The contract bound him to secrecy. Mr Browne declares on the register of MPs' interests for the period that he is a director of a company called Falcon Rose. Its main asset: Mr Browne himself. MPs are required to disclose clients of companies of which they are directors, if their parliamentary activities are involved. Technically, Selco East was a client of Falcon Rose.

Mr Chidiac describes himself as a consultant to Selco East, of which his brothers are listed as directors, at the same address as Mr Chidiac. He was representing the big British engineering firm of 42 people on board the Hel took to lifeboats. Among the rescue craft were three Royal Navy ships, four RAF hehcop ters, seven tugs, coastguard services and French and Bel Eian craft. No miunes were reported. The Skyron's fire spread rapidly to the vessel's paint store.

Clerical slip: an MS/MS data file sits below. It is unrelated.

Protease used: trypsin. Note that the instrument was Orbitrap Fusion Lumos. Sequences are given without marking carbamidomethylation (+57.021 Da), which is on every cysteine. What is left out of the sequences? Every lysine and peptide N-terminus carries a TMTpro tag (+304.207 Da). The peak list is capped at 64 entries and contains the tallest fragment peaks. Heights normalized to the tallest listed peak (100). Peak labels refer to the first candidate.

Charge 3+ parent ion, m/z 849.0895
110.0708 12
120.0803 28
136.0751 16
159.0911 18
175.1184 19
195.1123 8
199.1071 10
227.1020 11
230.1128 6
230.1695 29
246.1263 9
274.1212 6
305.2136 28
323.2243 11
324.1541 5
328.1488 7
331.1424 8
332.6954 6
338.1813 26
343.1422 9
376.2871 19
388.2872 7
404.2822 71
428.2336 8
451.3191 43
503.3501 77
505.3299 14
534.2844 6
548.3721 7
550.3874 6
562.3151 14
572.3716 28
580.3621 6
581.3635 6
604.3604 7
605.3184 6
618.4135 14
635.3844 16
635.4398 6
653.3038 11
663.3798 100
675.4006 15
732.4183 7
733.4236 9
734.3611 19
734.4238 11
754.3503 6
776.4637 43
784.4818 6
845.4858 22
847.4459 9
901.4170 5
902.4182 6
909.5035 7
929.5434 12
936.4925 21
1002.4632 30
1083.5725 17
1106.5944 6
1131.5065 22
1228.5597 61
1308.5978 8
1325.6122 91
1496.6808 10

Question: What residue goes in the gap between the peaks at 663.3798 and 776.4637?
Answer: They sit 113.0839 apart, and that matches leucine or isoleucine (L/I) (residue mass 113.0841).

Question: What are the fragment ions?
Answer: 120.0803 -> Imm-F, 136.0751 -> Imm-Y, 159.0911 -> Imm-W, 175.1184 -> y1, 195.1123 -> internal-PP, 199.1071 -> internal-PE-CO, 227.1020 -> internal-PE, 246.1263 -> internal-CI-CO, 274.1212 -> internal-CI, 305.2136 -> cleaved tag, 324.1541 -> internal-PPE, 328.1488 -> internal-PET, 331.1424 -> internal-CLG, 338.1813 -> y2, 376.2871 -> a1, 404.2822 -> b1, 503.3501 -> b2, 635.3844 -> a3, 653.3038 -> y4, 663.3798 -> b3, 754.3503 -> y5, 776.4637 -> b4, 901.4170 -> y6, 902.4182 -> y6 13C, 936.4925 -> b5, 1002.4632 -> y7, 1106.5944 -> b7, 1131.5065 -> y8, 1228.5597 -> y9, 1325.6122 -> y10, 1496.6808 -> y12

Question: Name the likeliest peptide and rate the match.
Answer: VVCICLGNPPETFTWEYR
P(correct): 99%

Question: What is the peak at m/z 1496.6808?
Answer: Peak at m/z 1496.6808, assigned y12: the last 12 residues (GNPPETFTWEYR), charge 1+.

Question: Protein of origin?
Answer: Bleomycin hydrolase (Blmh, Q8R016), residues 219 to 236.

Kent firemen were airlifted to the scene and by early afternoon 25 firefighters had brought the blaze under control. Salvage workers from the Dutch company Smit boarded the tanker to assess the damage. The 11,000 ton Hel, built in 1970 and owned by the Polish shipping Association, was holed on her port side and some fuel oil spilled into the sea. RAF Mansion pilot Gerry Crombie, who was one of the first or the rescue officers to arrive within six minutes of the crash, said I could see ladders hanging over the side of the Hel. There were liferafts in the The Hel, which was carrying a cargo of barley from Poland to Chile, diverted towards Flushing, Belgium, under its own power.